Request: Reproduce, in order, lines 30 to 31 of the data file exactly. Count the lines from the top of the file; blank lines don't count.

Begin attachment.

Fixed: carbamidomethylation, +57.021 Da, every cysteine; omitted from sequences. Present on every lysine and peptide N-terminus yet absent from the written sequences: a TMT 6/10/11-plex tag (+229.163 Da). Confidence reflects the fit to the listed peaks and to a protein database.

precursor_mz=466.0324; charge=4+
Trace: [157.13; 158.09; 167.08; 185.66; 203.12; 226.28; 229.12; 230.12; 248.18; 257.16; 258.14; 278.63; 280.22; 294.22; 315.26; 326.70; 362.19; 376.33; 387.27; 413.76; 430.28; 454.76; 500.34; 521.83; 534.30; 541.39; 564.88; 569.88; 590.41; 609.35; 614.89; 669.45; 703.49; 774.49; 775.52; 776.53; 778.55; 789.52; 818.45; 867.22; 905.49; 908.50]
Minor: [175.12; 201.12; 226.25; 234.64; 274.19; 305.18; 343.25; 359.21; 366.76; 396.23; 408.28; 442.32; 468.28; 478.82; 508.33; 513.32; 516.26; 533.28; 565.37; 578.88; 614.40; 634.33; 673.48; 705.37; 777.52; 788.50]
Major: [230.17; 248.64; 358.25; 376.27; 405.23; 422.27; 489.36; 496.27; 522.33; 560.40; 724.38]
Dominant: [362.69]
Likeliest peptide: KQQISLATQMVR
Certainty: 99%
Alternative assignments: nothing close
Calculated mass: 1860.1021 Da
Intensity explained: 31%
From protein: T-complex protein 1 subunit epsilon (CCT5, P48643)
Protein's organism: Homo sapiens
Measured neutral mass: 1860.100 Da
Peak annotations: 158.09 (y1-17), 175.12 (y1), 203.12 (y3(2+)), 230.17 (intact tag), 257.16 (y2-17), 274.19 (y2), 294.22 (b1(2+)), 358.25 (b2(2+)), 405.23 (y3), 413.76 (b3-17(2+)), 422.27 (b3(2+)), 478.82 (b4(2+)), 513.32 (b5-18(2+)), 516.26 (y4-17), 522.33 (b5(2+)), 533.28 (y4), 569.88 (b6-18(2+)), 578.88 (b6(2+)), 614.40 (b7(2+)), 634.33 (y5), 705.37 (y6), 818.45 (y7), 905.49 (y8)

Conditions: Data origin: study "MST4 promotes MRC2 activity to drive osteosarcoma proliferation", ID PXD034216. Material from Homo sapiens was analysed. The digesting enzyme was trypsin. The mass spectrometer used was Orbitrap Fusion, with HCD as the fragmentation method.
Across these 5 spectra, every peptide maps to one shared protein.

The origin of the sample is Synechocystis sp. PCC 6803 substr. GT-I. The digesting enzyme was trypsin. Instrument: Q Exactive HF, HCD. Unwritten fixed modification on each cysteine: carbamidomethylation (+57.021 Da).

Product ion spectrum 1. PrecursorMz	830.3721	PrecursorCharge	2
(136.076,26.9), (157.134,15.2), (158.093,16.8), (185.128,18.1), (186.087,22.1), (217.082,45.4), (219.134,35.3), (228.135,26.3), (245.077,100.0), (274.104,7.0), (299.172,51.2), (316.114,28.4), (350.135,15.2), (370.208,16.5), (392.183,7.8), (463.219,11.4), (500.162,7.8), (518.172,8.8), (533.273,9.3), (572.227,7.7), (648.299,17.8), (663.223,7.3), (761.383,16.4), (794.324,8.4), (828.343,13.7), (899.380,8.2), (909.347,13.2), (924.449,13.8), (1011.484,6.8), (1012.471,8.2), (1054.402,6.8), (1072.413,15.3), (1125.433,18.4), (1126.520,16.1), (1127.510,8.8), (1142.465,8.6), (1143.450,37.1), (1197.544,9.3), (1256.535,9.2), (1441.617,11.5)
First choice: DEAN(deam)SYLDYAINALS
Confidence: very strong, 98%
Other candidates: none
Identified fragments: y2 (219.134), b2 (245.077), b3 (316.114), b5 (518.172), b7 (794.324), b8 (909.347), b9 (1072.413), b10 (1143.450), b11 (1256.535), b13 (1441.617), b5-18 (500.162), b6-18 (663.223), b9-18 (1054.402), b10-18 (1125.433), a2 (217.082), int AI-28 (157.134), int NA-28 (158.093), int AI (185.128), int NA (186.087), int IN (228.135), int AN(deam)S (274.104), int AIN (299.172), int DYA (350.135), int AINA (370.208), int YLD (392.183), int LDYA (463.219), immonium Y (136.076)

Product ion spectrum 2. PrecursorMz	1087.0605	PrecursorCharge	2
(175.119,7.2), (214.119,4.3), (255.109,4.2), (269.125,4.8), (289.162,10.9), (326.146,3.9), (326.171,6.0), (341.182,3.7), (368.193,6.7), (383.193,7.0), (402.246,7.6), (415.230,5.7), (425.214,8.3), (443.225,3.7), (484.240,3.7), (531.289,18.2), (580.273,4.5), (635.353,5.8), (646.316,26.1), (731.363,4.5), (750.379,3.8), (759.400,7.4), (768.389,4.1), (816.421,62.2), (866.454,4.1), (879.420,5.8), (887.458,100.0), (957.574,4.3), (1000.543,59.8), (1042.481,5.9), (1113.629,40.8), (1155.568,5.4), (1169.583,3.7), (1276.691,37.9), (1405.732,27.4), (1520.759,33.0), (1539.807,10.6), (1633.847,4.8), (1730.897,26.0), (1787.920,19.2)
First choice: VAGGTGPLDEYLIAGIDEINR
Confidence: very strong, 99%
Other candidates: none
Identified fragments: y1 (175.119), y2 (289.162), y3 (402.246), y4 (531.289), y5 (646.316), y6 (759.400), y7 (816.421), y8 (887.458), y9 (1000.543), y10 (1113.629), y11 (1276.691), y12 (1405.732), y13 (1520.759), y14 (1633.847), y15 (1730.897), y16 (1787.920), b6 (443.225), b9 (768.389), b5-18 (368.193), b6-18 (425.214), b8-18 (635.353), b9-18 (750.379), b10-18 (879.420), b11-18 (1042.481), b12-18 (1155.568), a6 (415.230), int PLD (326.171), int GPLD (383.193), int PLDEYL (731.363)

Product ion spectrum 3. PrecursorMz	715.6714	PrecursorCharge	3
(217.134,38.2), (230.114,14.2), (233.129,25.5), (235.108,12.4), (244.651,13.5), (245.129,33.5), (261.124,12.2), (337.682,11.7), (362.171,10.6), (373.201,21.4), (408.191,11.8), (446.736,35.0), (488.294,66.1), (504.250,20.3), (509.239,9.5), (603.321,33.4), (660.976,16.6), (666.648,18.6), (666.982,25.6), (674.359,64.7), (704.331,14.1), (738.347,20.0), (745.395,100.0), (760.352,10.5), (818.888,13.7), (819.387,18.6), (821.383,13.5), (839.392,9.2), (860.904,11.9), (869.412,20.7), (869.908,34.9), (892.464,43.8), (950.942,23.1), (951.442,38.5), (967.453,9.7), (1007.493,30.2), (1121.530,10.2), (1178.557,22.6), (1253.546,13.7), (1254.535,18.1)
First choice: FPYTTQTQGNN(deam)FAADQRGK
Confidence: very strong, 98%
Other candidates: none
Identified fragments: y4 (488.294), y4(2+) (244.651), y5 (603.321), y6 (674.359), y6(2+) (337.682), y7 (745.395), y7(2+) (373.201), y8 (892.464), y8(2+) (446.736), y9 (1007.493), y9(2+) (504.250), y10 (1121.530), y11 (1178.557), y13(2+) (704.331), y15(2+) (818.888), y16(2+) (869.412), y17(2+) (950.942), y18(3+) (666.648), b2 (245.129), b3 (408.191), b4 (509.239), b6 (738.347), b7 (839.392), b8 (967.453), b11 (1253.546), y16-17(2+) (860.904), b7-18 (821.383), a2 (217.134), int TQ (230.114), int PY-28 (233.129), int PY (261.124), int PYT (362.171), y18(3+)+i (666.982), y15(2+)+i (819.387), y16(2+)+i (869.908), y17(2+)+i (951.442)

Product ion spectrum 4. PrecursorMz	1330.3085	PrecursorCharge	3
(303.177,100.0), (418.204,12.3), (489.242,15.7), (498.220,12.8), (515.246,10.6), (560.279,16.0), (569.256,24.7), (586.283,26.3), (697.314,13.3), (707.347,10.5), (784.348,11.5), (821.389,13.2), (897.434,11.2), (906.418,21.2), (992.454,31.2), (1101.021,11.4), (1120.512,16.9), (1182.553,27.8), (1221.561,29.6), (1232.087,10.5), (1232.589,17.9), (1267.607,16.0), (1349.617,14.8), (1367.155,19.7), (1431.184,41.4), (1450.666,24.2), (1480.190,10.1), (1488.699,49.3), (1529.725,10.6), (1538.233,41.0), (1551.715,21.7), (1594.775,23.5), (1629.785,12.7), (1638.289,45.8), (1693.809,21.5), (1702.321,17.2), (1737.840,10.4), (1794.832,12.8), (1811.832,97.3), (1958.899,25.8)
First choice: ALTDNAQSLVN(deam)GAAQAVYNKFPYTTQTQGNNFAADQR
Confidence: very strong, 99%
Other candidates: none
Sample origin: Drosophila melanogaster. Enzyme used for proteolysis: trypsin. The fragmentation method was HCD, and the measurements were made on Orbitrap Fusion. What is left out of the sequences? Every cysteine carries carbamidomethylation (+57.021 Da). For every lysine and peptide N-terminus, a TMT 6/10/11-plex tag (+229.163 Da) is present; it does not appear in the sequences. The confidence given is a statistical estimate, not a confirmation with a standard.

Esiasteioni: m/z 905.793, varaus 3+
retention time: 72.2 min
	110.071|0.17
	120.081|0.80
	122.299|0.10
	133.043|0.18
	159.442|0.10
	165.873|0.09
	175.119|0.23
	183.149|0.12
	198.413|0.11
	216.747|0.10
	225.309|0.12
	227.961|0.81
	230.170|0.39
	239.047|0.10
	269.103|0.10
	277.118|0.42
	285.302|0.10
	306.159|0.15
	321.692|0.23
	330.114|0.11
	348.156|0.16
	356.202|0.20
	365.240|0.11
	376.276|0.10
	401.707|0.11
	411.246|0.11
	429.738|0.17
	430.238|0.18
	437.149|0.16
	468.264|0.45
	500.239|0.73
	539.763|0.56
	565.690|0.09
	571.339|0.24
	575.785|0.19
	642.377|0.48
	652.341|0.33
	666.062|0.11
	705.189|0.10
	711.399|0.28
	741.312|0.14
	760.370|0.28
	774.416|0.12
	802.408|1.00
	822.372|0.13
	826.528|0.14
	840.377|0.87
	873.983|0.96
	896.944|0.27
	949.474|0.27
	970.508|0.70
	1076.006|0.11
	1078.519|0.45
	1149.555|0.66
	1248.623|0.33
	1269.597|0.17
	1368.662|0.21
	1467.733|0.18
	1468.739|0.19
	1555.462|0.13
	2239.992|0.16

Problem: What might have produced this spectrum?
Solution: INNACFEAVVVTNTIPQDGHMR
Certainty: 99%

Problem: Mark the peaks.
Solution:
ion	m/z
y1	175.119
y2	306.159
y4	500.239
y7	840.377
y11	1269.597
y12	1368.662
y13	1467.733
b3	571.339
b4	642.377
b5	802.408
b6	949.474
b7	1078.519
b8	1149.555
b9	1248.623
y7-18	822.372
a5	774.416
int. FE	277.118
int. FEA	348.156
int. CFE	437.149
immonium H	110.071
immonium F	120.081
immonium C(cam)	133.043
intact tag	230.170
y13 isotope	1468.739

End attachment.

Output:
Identified fragments: y1 (175.119), y2 (289.162), y3 (402.246), y4 (531.289), y5 (646.316), y6 (759.400), y7 (816.421), y8 (887.458), y9 (1000.543), y10 (1113.629), y11 (1276.691), y12 (1405.732), y13 (1520.759), y14 (1633.847), y15 (1730.897), y16 (1787.920), b6 (443.225), b9 (768.389), b5-18 (368.193), b6-18 (425.214), b8-18 (635.353), b9-18 (750.379), b10-18 (879.420), b11-18 (1042.481), b12-18 (1155.568), a6 (415.230), int PLD (326.171), int GPLD (383.193), int PLDEYL (731.363)

Product ion spectrum 3. PrecursorMz	715.6714	PrecursorCharge	3